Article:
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Retail business model Canvas

Blog: 7 Applications of the Business Model Canvas

Business Models in action

By Remco Blom, Business Innovator and Enterprise Architecture consultant © BiZZdesign, 2012

In an earlier post we introduced the Business Model Canvas™ and discussed pros and cons. We see the pros are far bigger than the cons and many of the cons mentioned are relatively easy to compensate. But in what occasion can you apply the canvas? At BiZZdesign we help organizations with many questions in the field of business design and change. For answering the following questions the Business Model Canvas has proven to be a very useful tool:

1. “We have the best idea in de the world! At least… We think it’s pretty good… What’s next?”
2. “What do the fancy slides from the boardroom really mean for us?”
3. “We need new ways to do business. What are our options?”
4. “We have a lot of projects, but can’t do them all at the same time. What’s most important and what sequence makes sense?“
5. “Of course we have all required architecture views and process models, but why are people not using them?”
6. “Focusing on doing things right is great, but don’t we need to think about doing the right things?"
7. “We find ourselves discussing the same things over and over again. Is there something to structure the discussion?”

1. Start-up and service design

“We have the best idea in de the world! At least… We think it’s pretty good… What’s next?”

A great product or service idea doesn’t bring you success instantly. Most ideas tend to come from the inside of companies, where you and your colleagues feel, see and experience that your team is very good at doing a certain job. The first thing to do, is to think of a value proposition and potential customers. Which problem are we solving? And who’s problem is this? Are customers willing to pay, or do we need an alternative revenue model? The structure of the Business Model Canvas helps you add the other relevant elements necessary to turn your idea into an implementable business model. You have to check facts and figures, get in touch with potential customers and create a plan on the creation of the necessary infrastructure. Consider yourself blessed working in a Greenfield environment! All options are open.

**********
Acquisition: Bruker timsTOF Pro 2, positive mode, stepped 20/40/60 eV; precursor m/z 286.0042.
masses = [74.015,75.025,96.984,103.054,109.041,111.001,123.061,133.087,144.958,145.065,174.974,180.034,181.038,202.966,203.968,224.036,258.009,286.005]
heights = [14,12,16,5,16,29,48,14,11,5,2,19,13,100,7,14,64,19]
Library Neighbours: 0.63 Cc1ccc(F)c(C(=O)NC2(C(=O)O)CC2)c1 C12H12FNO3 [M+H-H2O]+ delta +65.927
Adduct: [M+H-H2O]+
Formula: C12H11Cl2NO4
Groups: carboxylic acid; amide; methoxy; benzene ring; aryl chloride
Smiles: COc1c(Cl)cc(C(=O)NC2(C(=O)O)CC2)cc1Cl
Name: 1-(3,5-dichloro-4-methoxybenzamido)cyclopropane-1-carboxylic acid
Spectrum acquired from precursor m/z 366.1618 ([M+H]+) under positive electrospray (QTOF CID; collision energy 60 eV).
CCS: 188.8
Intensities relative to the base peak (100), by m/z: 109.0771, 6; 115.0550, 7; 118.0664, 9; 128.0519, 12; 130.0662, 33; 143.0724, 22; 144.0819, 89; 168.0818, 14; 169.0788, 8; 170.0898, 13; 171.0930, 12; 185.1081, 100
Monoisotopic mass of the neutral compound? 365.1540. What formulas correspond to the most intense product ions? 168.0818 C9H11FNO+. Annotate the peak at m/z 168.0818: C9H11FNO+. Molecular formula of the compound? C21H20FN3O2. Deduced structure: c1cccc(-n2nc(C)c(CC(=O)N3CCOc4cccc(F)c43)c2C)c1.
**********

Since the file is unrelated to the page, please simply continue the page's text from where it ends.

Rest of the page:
Businesses are really stupid

by -

I am flat-out stunned when a business has allowed itself to become so dependent on computers that they have to close when the computers fail.
In some cases - you can't help it. Design engineers, when the simulation machine dies, can't work. Process controls are automated by a PC.
But retail sales? Oh, come ON, make sure every cashier knows how to write out a sales slip. After the power is restored or the network comes back up, someone in the back room manually enters the data, and the inventory is updated and you're done.
My brother works at a car dealership

Senior Demand Planner

by InventoryControl

Kansas City: Demand Planner
Hallmark Cards, one of the world’s most beloved consumer brands, has an opportunity for a DSenior Demand Planner. The Demand Planner (DP) is responsible for developing shipment (demand) forecasts that reflect customer and consumer demand. The DP is responsible for building and communicating a forecast that is based on historical data, retail demand, future planned activities, internal/external factors and input from key business partners. The DP is responsible for selecting the most appropriate forecast model or methodology to generate an accurate demand forecast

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Air Berlin says fundamental change needed  — Reuters
Analysts say Air Berlin needs to set out a clear strategy and business model if it is to improve its standing in the long term.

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